5 Common Myths of Vitamin D

By on April 25, 2011 under Nutrition, Osteoporosis/Bone Health, Sunshine

Myth #1: Vitamin D is a vitamin. Although called a “vitamin”, this important element of health is actually a potent hormone that affects over 2,000 genes and at least 36 organs of the body. What is the difference between a vitamin and a hormone? I like to use the orchestra analogy. Vitamins are the individual instruments and hormones are the conductor.

Myth #2: Vitamin D is only important for bone health. Once linked only bone diseases such as rickets and osteoporosis, Vitamin D is now recognized as a major player in total overall health. Vitamin D deficiency has been linked to a myriad of common diseases including obesity, diabetes, hypertension, heart disease, cancer, osteoporosis,  Alzheimer’s Disease, Multiple Sclerosis,  migraines, and more.

Myth #3: We get plenty of Vitamin D from dairy products. We get most of our Vitamin D from sunshine and a smaller amount from foods such as fish, eggs, and fortified dairy products. Our body synthesizes 10,000-20,000 IU of Vitamin D after only 10-15 minutes of sunshine. An 8 ounce glass of milk only contains 100 IU.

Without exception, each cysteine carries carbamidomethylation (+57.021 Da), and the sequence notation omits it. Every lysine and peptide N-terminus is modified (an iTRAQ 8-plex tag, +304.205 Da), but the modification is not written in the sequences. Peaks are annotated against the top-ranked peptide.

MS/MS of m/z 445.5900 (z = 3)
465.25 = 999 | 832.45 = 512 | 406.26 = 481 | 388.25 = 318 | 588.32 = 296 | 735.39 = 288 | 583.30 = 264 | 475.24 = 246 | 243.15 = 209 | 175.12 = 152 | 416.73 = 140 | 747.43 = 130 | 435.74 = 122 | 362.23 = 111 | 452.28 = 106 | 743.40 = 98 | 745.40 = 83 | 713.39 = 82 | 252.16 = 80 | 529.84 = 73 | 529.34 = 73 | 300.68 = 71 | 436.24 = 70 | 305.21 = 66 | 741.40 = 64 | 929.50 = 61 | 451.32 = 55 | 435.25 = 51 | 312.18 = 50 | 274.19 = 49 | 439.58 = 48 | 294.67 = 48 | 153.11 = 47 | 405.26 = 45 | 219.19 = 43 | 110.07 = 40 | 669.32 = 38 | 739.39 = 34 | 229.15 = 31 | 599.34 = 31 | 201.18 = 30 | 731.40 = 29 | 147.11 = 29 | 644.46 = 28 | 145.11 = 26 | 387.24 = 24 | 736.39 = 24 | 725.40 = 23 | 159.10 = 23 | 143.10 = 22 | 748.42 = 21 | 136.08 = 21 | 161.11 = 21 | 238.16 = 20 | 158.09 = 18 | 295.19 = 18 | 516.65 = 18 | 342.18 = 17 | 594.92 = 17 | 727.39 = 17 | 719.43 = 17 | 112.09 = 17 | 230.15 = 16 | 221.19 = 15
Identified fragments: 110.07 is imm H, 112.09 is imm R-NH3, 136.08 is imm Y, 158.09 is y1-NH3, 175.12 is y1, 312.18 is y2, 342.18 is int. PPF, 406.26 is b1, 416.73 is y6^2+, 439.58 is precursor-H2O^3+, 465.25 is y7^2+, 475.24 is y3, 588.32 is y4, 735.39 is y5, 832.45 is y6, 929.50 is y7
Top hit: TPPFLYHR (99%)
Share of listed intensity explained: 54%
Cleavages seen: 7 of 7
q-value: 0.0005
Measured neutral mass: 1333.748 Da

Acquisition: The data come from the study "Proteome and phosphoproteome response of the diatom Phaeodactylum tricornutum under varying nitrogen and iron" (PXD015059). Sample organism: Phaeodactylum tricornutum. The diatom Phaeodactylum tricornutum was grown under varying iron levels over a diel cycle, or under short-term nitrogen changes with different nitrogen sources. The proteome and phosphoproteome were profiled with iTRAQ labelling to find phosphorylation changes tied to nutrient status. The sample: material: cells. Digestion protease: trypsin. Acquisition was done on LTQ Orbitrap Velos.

Myth #4: Vitamin D deficiency is not common in sunny parts of the world. Because of our fear of skin cancer, we have been trained to either stay out of the sun or cover ourselves with clothing and/or sunscreen. This fear of the sun combined with our spending more time indoors in front of the electronics has contributed to a widespread deficiency of this essential hormone, even in sunny parts of the world. In my practice in St. Petersburg, Florida, 10% of patients are severely deficient, 30% are deficient, and 60% are suboptimal. And even those who spend uncovered time in the sun can be deficient because as we age, our skin is not as efficient at converting sunshine into vitamin D. So how do you know if you are deficient? You can have your Vitamin D level checked with a simple blood test. Insurance will usually cover Vitamin D testing in patients with osteoporosis or known Vitamin D deficiency. If it is not covered by insurance, the cost of the test is only $85-$100.

Myth #5: I get enough Vitamin D from my multivitamin. Multivitamins usually contain only 400-800 IU of Vitamin D. Some Calcium supplements contain 400-1,000 IU of Vitamin D. So why not just take mega-doses of Vitamin D? Unlike water-soluble vitamins whose excessive amounts can be excreted in the urine, excessive intake of fat-soluble vitamins like Vitamin D can increase to toxic levels. If you are not going to have your level checked, I recommend taking Vitamin D3 2,000 IU daily.